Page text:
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Doctor's orders: The Dr Michele Ferrari Journal
Dr Michele Ferrari, coach to cycling greats including Moser, Bugno, Argentin and Rominger, in addition to five-time Tour de France winner and defending champion Lance Armstrong, has never been afraid to push the boundaries of sports science.
In 2004, cycling's most controversial sports doctor will once again provide Cyclingnews readers with his unique insight into the mindset of what makes or breaks a champion.
April 5, 2004
Quick.Step negative but Wesemann wonderful
Just like the teeth of a comb, the 18 muurs drew the profile of the 88th Tour of Flanders.
Rendered all the more difficult by six flat pavè sections, the race saw a tight wind all day long, often blowing sideways on the direction of the riders.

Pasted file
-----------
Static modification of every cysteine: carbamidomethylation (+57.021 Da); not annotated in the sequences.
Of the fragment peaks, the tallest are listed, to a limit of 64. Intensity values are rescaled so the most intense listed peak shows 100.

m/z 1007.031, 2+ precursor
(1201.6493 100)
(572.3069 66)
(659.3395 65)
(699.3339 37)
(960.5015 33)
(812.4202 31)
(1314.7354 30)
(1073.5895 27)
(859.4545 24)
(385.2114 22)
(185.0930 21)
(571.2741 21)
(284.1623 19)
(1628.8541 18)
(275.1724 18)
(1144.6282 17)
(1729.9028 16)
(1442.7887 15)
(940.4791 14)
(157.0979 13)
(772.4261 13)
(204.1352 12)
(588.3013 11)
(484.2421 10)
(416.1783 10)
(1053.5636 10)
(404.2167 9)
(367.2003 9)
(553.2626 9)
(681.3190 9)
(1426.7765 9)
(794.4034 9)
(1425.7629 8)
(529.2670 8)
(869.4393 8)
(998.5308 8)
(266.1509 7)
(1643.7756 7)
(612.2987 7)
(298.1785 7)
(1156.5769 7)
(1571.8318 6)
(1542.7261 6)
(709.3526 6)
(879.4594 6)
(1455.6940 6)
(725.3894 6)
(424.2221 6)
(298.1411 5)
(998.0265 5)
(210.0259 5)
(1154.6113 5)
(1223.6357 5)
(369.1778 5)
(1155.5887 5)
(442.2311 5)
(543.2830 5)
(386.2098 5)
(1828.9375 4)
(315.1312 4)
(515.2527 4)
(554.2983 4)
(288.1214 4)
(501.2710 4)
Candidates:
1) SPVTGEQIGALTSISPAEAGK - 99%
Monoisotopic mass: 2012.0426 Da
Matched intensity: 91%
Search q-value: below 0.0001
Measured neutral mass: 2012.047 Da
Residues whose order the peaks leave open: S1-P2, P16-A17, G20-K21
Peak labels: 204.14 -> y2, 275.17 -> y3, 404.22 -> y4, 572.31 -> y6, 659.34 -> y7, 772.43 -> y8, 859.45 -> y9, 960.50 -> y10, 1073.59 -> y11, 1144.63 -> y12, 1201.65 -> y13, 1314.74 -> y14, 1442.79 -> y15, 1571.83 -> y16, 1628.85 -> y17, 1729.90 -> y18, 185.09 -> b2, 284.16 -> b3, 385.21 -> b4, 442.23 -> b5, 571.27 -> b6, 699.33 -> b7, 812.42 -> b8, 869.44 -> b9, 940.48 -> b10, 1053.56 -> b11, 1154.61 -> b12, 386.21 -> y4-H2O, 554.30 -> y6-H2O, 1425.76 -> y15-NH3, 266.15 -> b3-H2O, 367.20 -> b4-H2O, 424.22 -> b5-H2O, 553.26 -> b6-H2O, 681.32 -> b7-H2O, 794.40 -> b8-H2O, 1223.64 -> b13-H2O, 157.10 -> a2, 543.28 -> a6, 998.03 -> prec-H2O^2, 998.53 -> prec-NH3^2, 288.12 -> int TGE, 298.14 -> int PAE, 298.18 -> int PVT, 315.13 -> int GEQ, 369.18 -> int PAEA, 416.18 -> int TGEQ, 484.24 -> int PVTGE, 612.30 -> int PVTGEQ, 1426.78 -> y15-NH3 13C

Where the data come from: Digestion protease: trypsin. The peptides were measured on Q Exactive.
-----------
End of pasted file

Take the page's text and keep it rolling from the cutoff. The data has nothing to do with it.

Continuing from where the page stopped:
A total of 15 kilometres' steep climbing, half of pavè, that were performed at "SuperSoglia" intensities (above anaerobic threshold). I was always able to check VAM values of between 1800 and 2000 m/h, corresponding to power expressions between 6-7 watts/kg.
While such intensities rapidly "devour" muscular glycogen stores, sparing energies and feeding properly during the race becomes imperative, trying to avoid unnecessary and untimely efforts.
The big favourites disappointed all the expectations: Van Petegem and Museeuw were certainly not on a "good day"; a fidgety and showy but not so effective "Grillo" Bettini; a very energised yet too lone in his actions George Hincapie; an unlucky Vandenbroucke in the crucial moments (with a puncture); and a Bartoli who never really got into the heart of the race.
A negative performance then from the whole Quick.Step team, in a Tour of Flanders tactically dominated by Lotto-Domo and T-Mobile. The German team, apart from winning the day with the excellent Wesemann (finally conquering one of the great Classics!), did put under the spotlight the very efficient Sergei Ivanov and was eventually able to place two other riders in the top ten.